My overnight (Saturday into Sunday) trawl of the newspaper websites has revealed reports that Labour MP Chuka Umunna is claiming that if the Referendum outcome is a Brexit victory it will be a win for Far Right ‘dog whistle’ politics; that the latest polls show that the two opposing campaigns are neck-and-neck; and that David Cameron is claiming that state pensions could be at risk if the UK does not vote to Remain.
One thing that has struck me in the last fortnight is that – at least for public consumption – campaigners on both sides have claimed that they are heavily in favour of holding the Referendum, or perhaps their line is that – once it was ordained that one would take place – they will respect the result (if one was being cynical, one might suggest that they could scarcely go on the record saying different, could they?).
It is to their credit that, specifically, George Osborne and Chuka Umunna – both batting for Remain – spoke in these terms during their respective interviews with Andrew Neil.
The irony in this, of course, is the large degree of what has been called ‘Project Fear’ (or ‘scare tactics’) press releases and statements issued, particularly by the Remain side.
It seems to me – in general terms when dealing with human beings – that it is far harder to appeal to the wider public by seeking to scare them into voting a certain way … by which I mean, as opposed to seeking to persuade them over to your point of view by sketching out for them a positive and rosy picture of the potential future sunny uplands and prosperity that will await them should they mark their ‘X’ against your box.
You can call me hopelessly naïve if you wish but, irrespective of the eventual outcome – and I still think that it is too close to call – it seems to me that this has been the Remain camp’s biggest issue/mistake.
Someone, somewhere, has formed the view that – if you know that your cause, rather than that of the opposition’s, is ‘right’ (whatever that means, but for these purposes let’s just say “would be a better outcome for the nation overall in the long term”) and you simply set out the facts … and list all the experts and respected public figures that support your argument … then, as night follows day, you will win the resulting vote, whether that be in an election or a referendum.
It isn’t necessarily true, chaps.
Why is this so? Well, probably for a combination of reasons.
Maybe a significant proportion of people – whom (you would have thought) would naturally see sense and vote for you – won’t even bother to turn out, or for some reason will be unable to do so.
Maybe some or all of major political parties are not actually in tune with the concerns and/or views of their ‘core voters’ at all. In the case of the Labour Party, for example, maybe more of their supporters are concerned about the effects of migration (or just the current scale of it) that the party power-brokers realise.
Maybe there’s also something in the theory that voters are so fed up with the UK political class on principle and generally that – now they’ve been given the opportunity to register a ‘two fingers in the air to the lot of you’ gesture – a lot of them are going to do just that, perhaps in part because (despite all the publicity) they don’t actually regard a Referendum as important as a General Election.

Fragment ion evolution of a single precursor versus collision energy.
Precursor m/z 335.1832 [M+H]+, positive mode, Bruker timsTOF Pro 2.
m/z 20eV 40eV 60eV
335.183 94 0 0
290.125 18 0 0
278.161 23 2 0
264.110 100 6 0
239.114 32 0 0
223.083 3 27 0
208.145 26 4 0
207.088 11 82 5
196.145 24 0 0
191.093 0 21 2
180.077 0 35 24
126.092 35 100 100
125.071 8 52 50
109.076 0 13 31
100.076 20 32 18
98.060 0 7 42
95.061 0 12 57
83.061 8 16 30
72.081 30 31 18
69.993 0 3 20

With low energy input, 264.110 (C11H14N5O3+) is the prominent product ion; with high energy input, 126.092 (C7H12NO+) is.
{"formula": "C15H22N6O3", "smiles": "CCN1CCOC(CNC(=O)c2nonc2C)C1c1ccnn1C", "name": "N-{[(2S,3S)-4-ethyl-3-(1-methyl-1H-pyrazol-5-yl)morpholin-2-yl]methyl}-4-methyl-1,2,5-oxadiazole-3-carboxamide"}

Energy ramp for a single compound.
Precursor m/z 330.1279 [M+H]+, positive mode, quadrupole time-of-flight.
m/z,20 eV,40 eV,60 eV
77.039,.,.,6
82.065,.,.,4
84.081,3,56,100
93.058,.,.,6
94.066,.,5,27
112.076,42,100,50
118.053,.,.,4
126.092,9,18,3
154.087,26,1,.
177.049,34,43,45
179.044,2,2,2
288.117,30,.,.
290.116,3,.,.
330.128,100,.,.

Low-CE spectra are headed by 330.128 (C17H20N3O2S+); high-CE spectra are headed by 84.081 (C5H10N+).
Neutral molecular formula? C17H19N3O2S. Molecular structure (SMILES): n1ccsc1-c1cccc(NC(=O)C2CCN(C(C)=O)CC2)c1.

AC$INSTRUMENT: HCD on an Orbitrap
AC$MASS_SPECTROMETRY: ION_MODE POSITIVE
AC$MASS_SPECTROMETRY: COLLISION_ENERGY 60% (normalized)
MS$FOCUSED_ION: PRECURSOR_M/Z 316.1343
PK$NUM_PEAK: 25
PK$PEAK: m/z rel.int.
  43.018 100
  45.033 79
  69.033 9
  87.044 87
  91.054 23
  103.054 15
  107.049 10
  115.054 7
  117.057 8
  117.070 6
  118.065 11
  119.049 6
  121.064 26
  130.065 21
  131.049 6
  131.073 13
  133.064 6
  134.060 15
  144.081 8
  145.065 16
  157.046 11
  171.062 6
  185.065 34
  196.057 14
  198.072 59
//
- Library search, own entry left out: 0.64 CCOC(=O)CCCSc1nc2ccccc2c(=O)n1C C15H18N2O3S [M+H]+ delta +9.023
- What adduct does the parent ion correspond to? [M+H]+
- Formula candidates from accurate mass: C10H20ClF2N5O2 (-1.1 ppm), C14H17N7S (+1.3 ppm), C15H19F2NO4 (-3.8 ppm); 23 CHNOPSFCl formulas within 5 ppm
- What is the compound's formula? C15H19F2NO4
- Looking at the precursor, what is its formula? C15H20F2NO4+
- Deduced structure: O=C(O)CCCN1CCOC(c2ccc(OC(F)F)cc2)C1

Maybe there’s something in the line that whoever thought of holding a Referendum (David Cameron?) in the first place needs his head examined and, ever since this one was announced and set up, has probably been cursing the day he ever came to that view.
Overnight I’ve even heard that archetypal loony left-wing windbag the Bishop of Hulme Stephen Lowe telling the nation on Radio Five Live’s Stephen Nolan Show that the UK should never have held a Referendum on EU membership anyway – presumably because, in his view, remaining in the EU is far too important an issue for the UK public to be allowed to have a say upon it.
For me, that sort of thinking – and indeed arrogance and condescension – is the very reason why some members of the UK electorate are going to vote for Leave. They’re fed up with the British ‘Establishment’ (and yes, that includes the clergy) taking them for fools and constantly lecturing them about what they should or should not be thinking or doing.
If you are prepared to defend (let’s leave whether or not ‘to the death’ out of it for the moment) the right of every member of society to have a vote or say in the outcome of what passes for your democratic process, you’ve got to be prepared for the occasional – and extremely frustrating – unexpected result or outcome.
Simply because, like it or not, the average member of the public doesn’t necessarily think or act as they’re told, that’s why.
You can make all the arguments you like, pump all the money you have into your propaganda machine, even apparently ‘win’ all the broadcast debates hands-down … and still lose when it comes to the vote.
That’s the Establishment’s biggest problem in this EU Referendum campaign.
I’d hasten to add that I’m not predicting that the ‘outcome’ on 23rd June will be to Leave – just suggesting that it’s why the Remain campaigners have apparently been pressing the panic button recently.